I believe that The Daily Stormer has the right to free speech as well. The government is not censoring them. The companies refusing to host or support a website under their terms of service is mostly legal. [Yes, discrimination is not legal.] If it becomes Hate Speech and inciting violence it is no longer free speech. [Yes, also a slippery slope.]

I am supporting my beliefs even if it means an occasional problem, not all financial decisions are made solely by dollars.

September 20, 2020

My involvement with the EFF and AVNation have also included comments about privacy: AVNation Privacy & EFF Mail Links.

Something I realized while thinking about this subject is that if one sends very few encrypted e-mails, the ones that are encrypted will stand out in the mail being sent. Now you might wonder what I am doing that requires encrypting. It is more practical than you might think, a simple example is to transmit financial information.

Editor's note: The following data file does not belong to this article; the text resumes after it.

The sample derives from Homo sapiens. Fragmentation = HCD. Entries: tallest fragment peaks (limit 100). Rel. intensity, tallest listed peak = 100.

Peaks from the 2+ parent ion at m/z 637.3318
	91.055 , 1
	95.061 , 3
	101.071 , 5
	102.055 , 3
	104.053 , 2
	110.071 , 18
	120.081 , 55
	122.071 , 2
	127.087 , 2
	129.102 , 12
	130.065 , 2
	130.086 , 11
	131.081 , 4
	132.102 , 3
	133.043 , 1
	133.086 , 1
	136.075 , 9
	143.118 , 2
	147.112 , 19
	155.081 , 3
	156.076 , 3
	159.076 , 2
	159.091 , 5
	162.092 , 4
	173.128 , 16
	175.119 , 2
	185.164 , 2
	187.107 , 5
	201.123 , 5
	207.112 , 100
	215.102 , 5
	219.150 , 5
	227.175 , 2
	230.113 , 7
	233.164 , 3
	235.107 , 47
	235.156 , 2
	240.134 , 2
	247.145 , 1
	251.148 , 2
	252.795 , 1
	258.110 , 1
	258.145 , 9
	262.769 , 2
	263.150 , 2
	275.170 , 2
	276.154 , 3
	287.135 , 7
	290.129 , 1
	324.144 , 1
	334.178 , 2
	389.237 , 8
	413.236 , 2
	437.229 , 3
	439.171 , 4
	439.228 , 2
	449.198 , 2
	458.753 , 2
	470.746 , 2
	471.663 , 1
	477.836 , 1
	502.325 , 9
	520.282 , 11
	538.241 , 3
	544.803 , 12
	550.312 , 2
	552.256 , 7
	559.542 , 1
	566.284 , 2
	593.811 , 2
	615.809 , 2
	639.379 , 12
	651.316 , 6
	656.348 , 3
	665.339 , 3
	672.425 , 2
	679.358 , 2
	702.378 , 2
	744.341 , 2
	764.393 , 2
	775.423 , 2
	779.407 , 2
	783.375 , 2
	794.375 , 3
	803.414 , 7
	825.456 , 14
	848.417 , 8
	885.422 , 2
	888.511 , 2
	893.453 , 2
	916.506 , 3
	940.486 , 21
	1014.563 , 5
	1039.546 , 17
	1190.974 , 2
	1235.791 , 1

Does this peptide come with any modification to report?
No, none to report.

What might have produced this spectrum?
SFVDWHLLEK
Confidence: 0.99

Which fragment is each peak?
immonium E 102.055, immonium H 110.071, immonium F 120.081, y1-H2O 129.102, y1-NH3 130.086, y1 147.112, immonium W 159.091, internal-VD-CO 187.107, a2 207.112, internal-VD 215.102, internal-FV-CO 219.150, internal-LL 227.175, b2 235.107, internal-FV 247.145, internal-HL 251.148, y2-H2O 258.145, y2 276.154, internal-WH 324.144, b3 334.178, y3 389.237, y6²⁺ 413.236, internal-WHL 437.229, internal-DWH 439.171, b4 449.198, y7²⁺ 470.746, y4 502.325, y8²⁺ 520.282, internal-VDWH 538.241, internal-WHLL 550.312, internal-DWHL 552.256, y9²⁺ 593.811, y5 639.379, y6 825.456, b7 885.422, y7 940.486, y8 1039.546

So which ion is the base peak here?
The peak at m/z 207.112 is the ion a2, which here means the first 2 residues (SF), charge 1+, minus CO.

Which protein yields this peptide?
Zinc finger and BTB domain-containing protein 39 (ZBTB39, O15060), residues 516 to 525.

I have an additional reason now, confuse the government and anyone else monitoring traffic. This idea is discussed in Cory Doctorow’s book Little Brother section below is used under a Creative Commons Attribution-NonCommercial-ShareAlike 3.0 license. This quote below came from line 1826 in the HTML version available on Mr. Doctorow’s website.

“So how come you weren’t on Xnet last night?”
I was grateful for the distraction. I explained it all to him, the Bayesian stuff and my fear that we couldn’t go on using Xnet the way we had been without getting nabbed. He listened thoughtfully.
“I see what you’re saying. The problem is that if there’s too much crypto in someone’s Internet connection, they’ll stand out as unusual. But if you don’t encrypt, you’ll make it easy for the bad guys to wiretap you.”